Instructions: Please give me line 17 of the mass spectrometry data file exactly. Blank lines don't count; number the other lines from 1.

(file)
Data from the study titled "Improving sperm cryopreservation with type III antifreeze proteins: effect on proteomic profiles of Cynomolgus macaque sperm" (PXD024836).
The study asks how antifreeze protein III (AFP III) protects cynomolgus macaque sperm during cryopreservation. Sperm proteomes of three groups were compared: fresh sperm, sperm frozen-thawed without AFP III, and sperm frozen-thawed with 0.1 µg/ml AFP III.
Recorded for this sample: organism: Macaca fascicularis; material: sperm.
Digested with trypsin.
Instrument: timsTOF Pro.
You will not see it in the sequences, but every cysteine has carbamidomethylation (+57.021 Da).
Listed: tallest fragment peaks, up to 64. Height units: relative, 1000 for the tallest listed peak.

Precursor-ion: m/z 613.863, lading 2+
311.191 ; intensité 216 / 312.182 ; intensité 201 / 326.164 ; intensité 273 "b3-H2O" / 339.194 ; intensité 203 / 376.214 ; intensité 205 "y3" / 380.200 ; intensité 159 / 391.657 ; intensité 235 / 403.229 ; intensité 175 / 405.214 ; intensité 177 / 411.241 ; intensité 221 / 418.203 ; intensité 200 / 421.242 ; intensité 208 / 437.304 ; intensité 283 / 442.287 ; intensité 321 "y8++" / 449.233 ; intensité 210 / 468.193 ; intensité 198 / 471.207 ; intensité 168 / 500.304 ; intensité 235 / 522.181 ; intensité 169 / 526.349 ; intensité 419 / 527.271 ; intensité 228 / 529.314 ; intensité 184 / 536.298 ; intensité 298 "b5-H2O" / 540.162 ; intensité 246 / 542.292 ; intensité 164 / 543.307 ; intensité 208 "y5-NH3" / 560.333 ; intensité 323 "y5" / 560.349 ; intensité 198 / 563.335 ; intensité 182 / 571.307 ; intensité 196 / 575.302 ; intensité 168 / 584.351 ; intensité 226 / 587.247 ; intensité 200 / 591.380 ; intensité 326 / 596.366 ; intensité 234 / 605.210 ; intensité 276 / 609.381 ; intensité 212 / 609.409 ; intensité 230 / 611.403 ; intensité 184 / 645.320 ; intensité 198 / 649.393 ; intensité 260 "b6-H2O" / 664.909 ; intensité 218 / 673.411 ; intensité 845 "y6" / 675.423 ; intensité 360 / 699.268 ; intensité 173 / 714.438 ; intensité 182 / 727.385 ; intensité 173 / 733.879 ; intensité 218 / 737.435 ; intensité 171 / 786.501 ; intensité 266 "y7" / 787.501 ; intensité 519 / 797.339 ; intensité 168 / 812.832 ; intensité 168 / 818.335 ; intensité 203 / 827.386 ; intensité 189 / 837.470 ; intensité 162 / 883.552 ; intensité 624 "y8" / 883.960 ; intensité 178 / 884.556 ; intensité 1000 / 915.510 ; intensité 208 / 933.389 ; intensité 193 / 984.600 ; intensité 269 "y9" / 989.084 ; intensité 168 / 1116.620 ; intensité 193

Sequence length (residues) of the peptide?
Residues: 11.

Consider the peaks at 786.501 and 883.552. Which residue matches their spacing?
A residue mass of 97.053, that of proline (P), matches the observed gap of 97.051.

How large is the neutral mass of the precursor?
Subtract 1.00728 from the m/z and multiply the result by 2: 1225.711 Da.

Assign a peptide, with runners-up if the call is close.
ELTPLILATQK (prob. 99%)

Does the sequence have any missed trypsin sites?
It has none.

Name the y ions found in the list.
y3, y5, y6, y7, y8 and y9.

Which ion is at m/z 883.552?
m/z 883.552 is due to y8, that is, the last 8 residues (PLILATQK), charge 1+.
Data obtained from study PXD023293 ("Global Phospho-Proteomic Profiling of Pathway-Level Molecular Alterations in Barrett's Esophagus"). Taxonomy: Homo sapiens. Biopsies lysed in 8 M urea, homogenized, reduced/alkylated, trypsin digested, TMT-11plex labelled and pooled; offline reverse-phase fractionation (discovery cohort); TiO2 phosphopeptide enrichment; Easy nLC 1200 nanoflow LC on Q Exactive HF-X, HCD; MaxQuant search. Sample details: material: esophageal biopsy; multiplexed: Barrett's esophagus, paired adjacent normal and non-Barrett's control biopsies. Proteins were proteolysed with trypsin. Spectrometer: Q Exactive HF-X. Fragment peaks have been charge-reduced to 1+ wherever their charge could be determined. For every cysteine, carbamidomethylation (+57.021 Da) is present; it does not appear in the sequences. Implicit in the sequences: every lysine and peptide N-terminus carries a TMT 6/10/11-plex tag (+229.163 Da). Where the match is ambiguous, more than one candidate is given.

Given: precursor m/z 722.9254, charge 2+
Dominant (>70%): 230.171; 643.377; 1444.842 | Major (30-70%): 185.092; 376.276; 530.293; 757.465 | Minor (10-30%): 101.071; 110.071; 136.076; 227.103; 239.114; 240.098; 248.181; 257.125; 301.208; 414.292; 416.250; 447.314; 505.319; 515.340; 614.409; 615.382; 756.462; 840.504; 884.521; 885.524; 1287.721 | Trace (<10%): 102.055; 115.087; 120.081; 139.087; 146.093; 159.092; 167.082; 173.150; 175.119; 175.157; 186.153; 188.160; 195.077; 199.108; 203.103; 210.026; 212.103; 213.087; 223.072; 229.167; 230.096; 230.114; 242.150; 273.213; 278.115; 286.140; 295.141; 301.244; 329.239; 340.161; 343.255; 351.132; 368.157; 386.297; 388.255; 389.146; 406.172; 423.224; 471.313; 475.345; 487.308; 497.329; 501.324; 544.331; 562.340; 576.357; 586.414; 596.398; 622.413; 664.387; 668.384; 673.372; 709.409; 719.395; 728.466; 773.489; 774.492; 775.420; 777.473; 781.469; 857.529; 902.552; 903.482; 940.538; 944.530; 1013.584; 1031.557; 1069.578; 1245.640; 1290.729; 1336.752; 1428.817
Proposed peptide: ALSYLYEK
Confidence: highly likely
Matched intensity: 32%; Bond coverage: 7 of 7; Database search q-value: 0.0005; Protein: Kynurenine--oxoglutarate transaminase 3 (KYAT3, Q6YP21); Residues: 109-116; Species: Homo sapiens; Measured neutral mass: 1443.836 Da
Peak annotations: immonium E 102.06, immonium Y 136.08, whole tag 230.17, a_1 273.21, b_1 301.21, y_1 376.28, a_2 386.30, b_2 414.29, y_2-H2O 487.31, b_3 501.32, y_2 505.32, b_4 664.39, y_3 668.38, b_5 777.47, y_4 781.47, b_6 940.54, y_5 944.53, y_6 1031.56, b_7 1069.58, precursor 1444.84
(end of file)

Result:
ELTPLILATQK (prob. 99%)